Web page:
The Hardest Problems of the Future are Political

can-conservatives-and-liberals-be-friendsI often feel that the hardest problems of the future are political.  The most obvious example of this is the green revolution.  I love to think about how the Haber process allowed humans to pull nitrogen from the air and create fertilizer.  It’s estimated that 40% of humans alive today owe their existence to this process.  Yet, we clearly haven’t eliminated world hunger.  We haven’t even eliminated hunger here in the USA.  Bright eyed positivists may insist that we merely need the next big breakthrough to make food even cheaper.  Ray Kurzweil rightly points out that many revolutionary technologies start out expensive and faulty, only to end up cheap, reliable, and ubiquitous through exponential progress. The worldwide explosion of mobile technology is a recent example of this.

But I remain unconvinced that we can rely on technology alone to improve the human condition.  Our world will not spontaneously transform into the Star Trek world that Gene Roddenberry envisioned, in which humanity, freed from the need to toil for base survival, casts money aside and boldly strides among the stars.  Americans in particular seem highly averse to this scifi socialism, as I have noted before.  Perhaps we are too ruggedly independent, valuing personal accountability and self-reliance over care for the poor and needy.

Yet, as wealth inequality increases along with automation, the Lights in the Tunnel scenario outlined by Martin Ford becomes more likely.  Ford argues that the Luddite Fallacy, which shows that automation creates jobs in other sectors, will soon come to an end as humans fall further and further behind machine capabilities.  If fewer people can work, then fewer people will be able to purchase goods.  The law of diminishing propensity to consume dictates that the economy will thus contract with fewer consumers.  After all, by the time you have purchased your fifth super-yacht, they start to become boring.

Marshall Brain offers a wonderful market based solution to this problem: give everyone a $25,000 per year stipend.  They will spend this money as they see fit, allowing the markets to continue functioning as consumers pick the winning and losing companies based on how well these companies meet consumer preferences.  As Vernor Vinge says, humans excel at one thing that machines can’t yet compete with: we want things.  But this is simply a non-starter politically here in the USA.  Especially with the Tea Party types screaming for less government and more personal accountability, and frankly, not even the liberals are putting forth this radical of an idea.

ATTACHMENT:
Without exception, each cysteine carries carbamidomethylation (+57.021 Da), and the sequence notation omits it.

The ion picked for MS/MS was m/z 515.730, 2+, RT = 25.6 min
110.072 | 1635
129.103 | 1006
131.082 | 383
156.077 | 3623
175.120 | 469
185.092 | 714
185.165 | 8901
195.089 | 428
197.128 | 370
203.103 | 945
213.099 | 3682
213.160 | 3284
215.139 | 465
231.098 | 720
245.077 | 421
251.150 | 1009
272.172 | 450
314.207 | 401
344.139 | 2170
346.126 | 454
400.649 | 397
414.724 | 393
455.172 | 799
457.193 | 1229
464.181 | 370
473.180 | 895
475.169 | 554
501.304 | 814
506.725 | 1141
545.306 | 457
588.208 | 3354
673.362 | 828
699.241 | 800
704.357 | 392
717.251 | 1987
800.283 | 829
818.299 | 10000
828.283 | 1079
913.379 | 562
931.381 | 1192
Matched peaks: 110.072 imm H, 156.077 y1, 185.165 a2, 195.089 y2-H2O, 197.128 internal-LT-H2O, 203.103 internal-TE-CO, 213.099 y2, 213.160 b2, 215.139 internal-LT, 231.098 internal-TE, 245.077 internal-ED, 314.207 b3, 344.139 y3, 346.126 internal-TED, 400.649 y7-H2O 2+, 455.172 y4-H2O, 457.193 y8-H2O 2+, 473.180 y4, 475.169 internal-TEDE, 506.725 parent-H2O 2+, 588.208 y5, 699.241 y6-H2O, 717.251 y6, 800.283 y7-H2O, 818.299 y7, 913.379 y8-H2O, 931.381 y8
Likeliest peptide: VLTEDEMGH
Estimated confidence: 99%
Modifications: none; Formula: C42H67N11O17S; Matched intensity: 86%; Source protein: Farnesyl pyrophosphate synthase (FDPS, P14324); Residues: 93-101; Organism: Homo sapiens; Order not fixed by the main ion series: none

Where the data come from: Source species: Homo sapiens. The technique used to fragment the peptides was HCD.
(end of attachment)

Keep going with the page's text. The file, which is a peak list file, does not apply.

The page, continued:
This graph of the liberal and conservative blogosphere sums up the problem nicely:


This is a bit old, but it shows the links between conservative and liberal blogs back in 2004.  Note that few blogs are in the middle and there are few links between the two clusters.  This is referred to as selective exposure.  We all naturally seek out ideas that we agree with.  But it makes it hard to communicate with the other side if you are just indignantly preaching to the choir with spittle flying from your lips.  And the spittle doth fly.  With Congress in gridlock, the media pundits on both sides spew vitriol at the other, and it sometimes feels as though there are two Americas (At least two really).

This is where Jonathan Haidt’s Moral Foundations theory comes to the rescue.*  Haidt factored human values into five major foundations with a tentative sixth:


1) Care/harm: … Related to our long evolution as mammals with attachment systems and an ability to feel (and dislike) the pain of others. It underlies the virtues of kindness, gentleness, and nurturance.

2) Fairness/cheating: … Ideas of justice, rights, and autonomy. [Note: In our original conception, fairness included concerns about equality, which are more strongly endorsed by political liberals. However, as we reformulated the theory in 2011 based on new data, we emphasize proportionality, which is endorsed by everyone, but is more strongly endorsed by conservatives.]